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Res Dev Disabil. 2011 Mar-Apr;32(2):483-90. doi: 10.1016/j.ridd.2010.12.038. Epub 2011 Jan 21.

Effortful control in typically developing boys and in boys with ADHD or autism spectrum disorder.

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  • 1Ghent University, Department of Experimental Clinical and Health Psychology, Henri Dunantlaan 2, 9000 Ghent, Belgium. Vicky.Samyn@UGent.be

Abstract

Despite increased interest in the role of effortful control (EC) in developmental disorders, few studies have focused on EC in autism spectrum disorders (ASD) and no study so far has directly compared children with ASD and children with ADHD. A first aim of this study was to investigate whether typically developing (TD) boys, boys with ADHD and boys with ASD can be differentiated based on EC levels. A second aim was to evaluate the relationship between EC and symptoms of ADHD and ASD. We assessed EC in 27 TD boys, 27 boys with ADHD and 27 boys with ASD (age 10-15) using different EC questionnaires. Clinical groups scored lower than the TD group on all EC total scales, but could only be differentiated from each other by means of self-reported persistence, impulsivity and activation control. Our data suggest that although EC is useful in differentiating TD boys from clinical groups, it is less efficient in distinguishing ADHD from ASD. Also, results suggest that EC plays a role in the manifestation of symptoms of both ADHD and ASD and that high levels of EC enable children to function more adequate in daily situations.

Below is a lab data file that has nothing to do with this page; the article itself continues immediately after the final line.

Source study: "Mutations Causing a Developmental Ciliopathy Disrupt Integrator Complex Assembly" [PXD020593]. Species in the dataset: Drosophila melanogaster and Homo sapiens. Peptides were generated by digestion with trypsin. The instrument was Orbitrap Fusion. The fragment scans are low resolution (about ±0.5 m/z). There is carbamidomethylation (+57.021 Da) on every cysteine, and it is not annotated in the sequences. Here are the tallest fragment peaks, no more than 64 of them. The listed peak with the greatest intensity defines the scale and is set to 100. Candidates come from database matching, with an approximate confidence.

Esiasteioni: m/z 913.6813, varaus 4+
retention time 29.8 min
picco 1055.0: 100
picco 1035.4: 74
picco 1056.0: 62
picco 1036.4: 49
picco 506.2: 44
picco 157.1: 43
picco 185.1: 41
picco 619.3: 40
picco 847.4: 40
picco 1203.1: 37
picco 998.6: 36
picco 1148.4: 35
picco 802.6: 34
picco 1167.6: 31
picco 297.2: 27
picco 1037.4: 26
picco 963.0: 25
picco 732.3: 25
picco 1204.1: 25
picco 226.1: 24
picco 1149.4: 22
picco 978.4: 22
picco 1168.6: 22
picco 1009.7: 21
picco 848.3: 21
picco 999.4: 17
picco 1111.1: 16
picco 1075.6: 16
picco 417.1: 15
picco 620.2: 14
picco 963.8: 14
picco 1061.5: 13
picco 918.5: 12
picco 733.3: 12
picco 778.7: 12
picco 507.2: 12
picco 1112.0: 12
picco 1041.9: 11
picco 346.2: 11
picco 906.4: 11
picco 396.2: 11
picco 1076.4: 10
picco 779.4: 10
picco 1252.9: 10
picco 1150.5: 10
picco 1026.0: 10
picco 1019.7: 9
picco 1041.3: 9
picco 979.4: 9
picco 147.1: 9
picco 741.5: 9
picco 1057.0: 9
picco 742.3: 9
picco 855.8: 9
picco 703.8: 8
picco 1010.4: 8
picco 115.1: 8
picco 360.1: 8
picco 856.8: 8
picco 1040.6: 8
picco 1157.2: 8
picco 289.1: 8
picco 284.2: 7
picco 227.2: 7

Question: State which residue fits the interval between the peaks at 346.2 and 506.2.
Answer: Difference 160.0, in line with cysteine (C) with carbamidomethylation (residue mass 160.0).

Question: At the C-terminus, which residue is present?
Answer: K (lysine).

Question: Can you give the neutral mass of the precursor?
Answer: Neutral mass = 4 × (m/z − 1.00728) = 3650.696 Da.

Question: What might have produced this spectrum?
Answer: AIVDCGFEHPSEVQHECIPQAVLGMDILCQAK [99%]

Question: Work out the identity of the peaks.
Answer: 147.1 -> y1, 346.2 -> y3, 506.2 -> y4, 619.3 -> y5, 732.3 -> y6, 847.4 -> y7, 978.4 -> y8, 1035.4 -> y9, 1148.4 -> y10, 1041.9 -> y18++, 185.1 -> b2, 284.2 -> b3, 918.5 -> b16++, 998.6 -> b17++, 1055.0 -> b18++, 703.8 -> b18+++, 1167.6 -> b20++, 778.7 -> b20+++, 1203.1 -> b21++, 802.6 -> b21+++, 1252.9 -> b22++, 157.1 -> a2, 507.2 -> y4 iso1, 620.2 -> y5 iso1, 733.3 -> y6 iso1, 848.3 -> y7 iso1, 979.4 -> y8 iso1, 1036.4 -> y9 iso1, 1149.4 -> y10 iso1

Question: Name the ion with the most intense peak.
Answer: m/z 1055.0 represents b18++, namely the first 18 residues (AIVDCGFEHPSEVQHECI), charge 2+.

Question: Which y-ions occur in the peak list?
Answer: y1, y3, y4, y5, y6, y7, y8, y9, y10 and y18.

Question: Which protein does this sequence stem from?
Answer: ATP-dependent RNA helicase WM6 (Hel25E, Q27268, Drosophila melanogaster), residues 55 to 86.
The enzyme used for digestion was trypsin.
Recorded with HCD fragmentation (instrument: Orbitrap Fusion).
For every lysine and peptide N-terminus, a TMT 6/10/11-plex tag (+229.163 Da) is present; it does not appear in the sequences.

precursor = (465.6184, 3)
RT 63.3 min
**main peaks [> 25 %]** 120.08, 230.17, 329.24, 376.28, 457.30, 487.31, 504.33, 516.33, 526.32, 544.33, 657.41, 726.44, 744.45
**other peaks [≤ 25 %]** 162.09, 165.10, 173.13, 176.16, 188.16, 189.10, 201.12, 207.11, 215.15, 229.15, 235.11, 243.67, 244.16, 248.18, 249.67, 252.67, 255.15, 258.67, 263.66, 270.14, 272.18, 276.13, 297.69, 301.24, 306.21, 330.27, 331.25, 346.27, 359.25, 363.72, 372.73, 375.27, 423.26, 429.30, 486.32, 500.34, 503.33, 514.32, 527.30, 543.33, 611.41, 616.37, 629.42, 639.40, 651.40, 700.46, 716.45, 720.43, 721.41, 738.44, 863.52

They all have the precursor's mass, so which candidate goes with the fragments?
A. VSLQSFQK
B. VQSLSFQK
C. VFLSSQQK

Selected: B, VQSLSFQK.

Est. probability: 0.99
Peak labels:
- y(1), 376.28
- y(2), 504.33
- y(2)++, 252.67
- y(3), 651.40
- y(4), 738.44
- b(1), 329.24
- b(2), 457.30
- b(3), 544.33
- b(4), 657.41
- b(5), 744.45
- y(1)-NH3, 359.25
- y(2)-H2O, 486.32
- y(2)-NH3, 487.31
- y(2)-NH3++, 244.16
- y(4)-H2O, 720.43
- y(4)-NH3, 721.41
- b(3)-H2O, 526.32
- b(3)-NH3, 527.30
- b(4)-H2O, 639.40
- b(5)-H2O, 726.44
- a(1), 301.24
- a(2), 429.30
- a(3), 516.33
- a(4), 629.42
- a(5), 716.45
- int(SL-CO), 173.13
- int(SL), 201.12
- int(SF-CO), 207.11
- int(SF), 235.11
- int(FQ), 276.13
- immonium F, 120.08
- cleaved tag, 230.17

Copyright © 2011 Elsevier Ltd. All rights reserved.

PMID:
21255973
[PubMed - indexed for MEDLINE]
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